by Stephen Tall on September 17, 2010
Vince Cable, Lib Dem secretary of state for business, skills and innovation, has made plain his views on the Coalition Government’s official policy of an immigration cap. In an interview with the Financial Times, Dr Cable states:
“A lot of damage is being done to British industry,” the business secretary told the Financial Times on Thursday. He said companies were moving jobs overseas in response to punitive caps that left them unable to hire key staff. “I’ve got a file full of examples. This is not just people whingeing,” he said. The cap on non-EU workers was a manifesto pledge for David Cameron and proved popular with voters: it was reluctantly accepted by Lib Dems in the May coalition negotiations.
Later in the interview he comments:
“I am not known of as the best friend of investment bankers, but you know they are quite an important source of economic activity,” he said. “I was talking to people in the City and there were two investment banks that recruit hundreds of people from the non-EU area, Indians and Americans. They were allowed only 30-40 [visas]. They have moved some operations to Hong Kong.”
Mr Cable said in one instance a UK company needed 500 specialist engineers but was given a quota of four. He spoke of an entrepreneur who ditched plans to open a factory and create 400 jobs in northern England after failing to secure visas for key staff. Mr Cable said the temporary quota cap had been wrongly fixed at 2009 levels. “The economy is now recovering but companies can’t get access to the people they need.”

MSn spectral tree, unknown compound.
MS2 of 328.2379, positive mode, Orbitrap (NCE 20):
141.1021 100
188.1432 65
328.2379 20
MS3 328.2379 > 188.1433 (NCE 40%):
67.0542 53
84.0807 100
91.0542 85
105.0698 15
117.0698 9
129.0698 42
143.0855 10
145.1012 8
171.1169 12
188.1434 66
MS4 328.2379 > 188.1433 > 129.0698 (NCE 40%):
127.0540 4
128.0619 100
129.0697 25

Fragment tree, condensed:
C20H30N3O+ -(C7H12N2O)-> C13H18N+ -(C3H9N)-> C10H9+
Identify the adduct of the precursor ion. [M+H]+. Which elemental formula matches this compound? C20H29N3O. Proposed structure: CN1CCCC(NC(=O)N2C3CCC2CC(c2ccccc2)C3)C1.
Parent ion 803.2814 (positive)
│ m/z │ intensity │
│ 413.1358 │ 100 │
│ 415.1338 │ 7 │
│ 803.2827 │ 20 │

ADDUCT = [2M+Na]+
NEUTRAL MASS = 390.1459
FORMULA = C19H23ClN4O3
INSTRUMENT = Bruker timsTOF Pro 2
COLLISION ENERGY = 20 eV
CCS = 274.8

You can watch a video of the interview here.
1. There is not a little irony here in Vince Cable, regarded by some right-wing Tories as basically a socialist, being the cabinet minister sticking up for the financial services industry’s wish for free movement of labour. The Tories’ anti-immigrant dogma — deeply inconsistent for a supposedly free market-supporting party of capitalism — is in danger of harming the British economy, and Vince is quite right to speak out.
2. While Vince makes plain he’s speaking out as the business secretary (and in the interview apparently acknowledges he’s straining “at the limit of collective responsibility”) he’s also staking out an identifiably Lib Dem position. Though our relatively liberal immigration policy almost certainly cost the party votes at the last election, it is a principled position few if any party members would give up. We may have to compromise for the sake of Coalition, but this doesn’t alter the Lib Dem view that immigration is a net good for the country.
3. Though inevitably (and, to be fair, understandably in this instance) the news media is crying, ‘Splits! Tension!’, I do wonder quite how troubled David Cameron will be with Vince for speaking out against the immigration cap. The Prime Minister doesn’t seem to me to be as theological as the rest of his right-wingers on immigration, and will most likely side with Vince in putting first the interests of both business and those immigrants wanting to ply their trade here.